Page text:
10. If there’s one thing I’d fix now on replay, it’s to empower the league office to cut down on delays. Too often, there’s a crazy call that is clearly right or wrong, and we have to sit through the field official wasting his time going to the sideline and under the hood, Why not let Al Riveron, on the easy ones, buzz to down to officials and tell them, “don’t even bother, just (uphold/overturn) the ruling on the field and let’s move on.” To me, that should be one of the main reasons to have the ability to have sets of eyes from New York.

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Lesson of the Week


To most of us, Case Keenum’s walkoff, 61-yard scoring strike to Stefon Diggs was the ultimate fluke of a miracle. And it’s true there was a little good fortune involved. But his teammates see that play as exactly who Keenum has been when he’s at his best. All-Pro tight end Kyle Rudolph will explain it to you.

“Absolutely,” Rudolph said, just before lunch yesterday. “I really wish it wouldn’t have been that close, I wish we wouldn’t have been in that situation, having had a 17-point lead and doing some things in the second half that will get us beat, and that we can’t do if we’re gonna end our season the right way.

“But in that moment, when your back is against the wall, he had all the confidence in the world in one of us skill players to make a play for him. He told us in the huddle before the play, ‘Look, I gotta give somebody a chance here, and I trust you guys will make a play.’ And Diggs was that guy.”

Case Keenum Won’t Look Back—at the Good or the Bad

The quality that Rudolph is explaining is one that none of the Vikings could’ve seen in practice during spring or summer. It’s also something that’s hard to pull out of a player if you’re working him out, trying to figure if you want to sign or draft him.

And therein lies our lesson for Championship Week: Quarterback is a tough position to evaluate for teams, because there’s only so much you really know without seeing it for real.

“So much of it is the way that he extends plays,” Rudolph continued. “Ideally, we’re not seeing that in practice. We’re running plays that we think will work, and we’re executing those plays. But when you get in the game and lights come on, and something unexpected happens, he seems to always react the right way, create something, and then make something happen.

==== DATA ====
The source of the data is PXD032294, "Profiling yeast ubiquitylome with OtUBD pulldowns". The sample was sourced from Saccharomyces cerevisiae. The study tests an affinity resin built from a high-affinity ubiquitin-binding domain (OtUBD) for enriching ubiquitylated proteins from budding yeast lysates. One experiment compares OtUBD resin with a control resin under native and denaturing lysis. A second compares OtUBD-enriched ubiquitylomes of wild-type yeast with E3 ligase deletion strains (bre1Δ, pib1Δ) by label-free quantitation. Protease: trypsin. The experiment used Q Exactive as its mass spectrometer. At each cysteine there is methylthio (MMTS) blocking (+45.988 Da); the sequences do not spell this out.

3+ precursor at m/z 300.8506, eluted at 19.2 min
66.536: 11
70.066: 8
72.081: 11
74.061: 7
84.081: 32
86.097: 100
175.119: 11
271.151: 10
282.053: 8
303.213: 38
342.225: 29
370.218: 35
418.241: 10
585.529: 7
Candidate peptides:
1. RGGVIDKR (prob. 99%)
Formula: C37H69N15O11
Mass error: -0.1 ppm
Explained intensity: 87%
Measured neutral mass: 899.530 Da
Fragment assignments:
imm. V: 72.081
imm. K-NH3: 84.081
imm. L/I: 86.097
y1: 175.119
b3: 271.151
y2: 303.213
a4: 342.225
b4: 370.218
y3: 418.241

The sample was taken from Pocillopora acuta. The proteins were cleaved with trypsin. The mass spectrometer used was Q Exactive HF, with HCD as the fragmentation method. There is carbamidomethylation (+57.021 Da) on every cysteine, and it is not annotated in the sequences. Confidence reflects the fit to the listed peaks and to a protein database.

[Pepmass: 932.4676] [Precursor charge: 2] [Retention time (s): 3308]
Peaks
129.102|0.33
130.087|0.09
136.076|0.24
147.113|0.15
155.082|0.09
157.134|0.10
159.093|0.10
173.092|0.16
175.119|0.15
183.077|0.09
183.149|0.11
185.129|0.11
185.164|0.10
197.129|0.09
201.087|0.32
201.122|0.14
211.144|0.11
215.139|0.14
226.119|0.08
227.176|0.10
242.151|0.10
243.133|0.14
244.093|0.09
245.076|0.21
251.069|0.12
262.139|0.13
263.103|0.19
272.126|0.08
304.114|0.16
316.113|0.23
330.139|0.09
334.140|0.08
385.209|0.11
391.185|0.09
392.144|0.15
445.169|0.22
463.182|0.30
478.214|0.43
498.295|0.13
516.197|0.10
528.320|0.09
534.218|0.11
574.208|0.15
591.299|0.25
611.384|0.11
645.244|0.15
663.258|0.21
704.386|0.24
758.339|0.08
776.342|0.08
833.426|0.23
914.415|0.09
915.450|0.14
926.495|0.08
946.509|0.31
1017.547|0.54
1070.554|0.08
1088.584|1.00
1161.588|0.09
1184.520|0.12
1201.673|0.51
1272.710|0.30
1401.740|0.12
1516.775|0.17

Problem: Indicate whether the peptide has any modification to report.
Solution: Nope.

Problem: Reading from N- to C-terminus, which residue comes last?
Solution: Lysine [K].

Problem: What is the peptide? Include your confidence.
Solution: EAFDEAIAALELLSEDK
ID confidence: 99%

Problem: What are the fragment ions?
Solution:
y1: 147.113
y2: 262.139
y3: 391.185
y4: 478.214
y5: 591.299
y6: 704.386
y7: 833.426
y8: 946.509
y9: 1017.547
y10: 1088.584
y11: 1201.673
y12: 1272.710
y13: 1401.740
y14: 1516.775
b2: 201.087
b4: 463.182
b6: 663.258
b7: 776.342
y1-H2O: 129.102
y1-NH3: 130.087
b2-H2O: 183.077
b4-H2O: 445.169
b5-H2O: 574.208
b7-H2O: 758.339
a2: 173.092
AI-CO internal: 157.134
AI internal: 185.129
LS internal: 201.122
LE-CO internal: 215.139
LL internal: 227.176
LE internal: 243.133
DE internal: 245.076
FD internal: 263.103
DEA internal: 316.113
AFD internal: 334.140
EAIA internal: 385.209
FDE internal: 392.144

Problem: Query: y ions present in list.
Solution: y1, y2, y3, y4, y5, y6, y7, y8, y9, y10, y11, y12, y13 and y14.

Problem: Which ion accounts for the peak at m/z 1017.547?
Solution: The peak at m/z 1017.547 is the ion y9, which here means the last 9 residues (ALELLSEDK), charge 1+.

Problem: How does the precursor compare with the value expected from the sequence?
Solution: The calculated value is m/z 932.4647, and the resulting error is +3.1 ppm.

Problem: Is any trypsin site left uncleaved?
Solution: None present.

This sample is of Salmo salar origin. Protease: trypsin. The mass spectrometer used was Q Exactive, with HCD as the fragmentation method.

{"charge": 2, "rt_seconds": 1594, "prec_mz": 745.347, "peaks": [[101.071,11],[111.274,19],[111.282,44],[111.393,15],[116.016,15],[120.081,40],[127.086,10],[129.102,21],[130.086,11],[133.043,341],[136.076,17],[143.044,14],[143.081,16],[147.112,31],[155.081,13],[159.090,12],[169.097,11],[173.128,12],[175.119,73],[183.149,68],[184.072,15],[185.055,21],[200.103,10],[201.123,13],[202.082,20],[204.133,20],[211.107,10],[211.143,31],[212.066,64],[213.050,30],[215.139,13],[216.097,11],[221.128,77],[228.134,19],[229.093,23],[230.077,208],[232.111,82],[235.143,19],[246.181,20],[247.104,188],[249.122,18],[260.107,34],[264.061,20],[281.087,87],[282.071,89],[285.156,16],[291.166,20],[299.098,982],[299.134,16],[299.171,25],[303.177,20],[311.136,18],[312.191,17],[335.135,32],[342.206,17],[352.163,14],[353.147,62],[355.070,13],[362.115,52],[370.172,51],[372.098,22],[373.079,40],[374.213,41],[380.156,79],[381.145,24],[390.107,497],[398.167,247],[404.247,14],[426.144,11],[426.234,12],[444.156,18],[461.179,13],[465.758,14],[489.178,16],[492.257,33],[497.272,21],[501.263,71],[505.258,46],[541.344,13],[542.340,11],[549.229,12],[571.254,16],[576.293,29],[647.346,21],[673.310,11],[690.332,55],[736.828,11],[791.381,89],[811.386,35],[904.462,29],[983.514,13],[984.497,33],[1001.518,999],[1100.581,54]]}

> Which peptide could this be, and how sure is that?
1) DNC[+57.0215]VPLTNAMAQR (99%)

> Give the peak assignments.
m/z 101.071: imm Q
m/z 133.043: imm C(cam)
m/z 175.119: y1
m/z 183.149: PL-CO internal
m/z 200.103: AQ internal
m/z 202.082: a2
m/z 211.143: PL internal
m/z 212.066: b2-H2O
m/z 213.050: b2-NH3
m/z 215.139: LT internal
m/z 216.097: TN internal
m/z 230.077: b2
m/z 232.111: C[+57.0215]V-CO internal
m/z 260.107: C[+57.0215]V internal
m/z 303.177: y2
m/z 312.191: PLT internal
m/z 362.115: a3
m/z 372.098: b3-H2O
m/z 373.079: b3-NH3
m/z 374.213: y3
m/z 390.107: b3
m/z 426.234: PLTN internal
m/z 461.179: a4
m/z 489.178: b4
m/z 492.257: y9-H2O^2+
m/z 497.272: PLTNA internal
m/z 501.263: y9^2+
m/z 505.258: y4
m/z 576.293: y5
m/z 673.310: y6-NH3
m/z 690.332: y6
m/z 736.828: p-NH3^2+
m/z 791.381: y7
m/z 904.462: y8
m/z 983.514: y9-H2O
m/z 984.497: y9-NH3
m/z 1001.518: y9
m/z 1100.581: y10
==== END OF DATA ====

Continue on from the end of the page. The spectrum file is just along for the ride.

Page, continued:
And it was a play like that during Keenum’s first start, a loss in Pittsburgh, where Rudolph started to realize that Keenum was more than just a fill-in.

It was third-and-20, and Keenum bought a little time, then feathered one down the seam and over a wall of Steeler defenders, one that Rudolph would haul in one-handed. As was the case in Sunday’s divisional playoff, Keenum was giving him a chance, and Rudolph delivered for him.

“We go to Pittsburgh, and we’re not sure if Sam’s gonna play or not, and he just exuded this confidence from the time that they told us that he was gonna be the starter, that Sam wasn’t ready to go, that everything was going to be completely fine,” Rudolph said. “He said to us, ‘Look, we’re gonna go out there and I’m gonna run around a little bit and we’re gonna have some fun.’

“I remember thinking from that point on—this guy’s got a little something about him. He’s not just here to fill in and be a backup, he’s the real deal.”

That moxie is a little of what the Vikings saw from the start. Without much of a run game, line or scheme in Los Angeles last year, Keenum won four games, and the tape was good. But Minnesota obviously didn’t know the extent of it, or the team wouldn’t have waited as long as they did to sign him in March.

They do now, after giving him a good team and a season of game action. And so do the rest of us.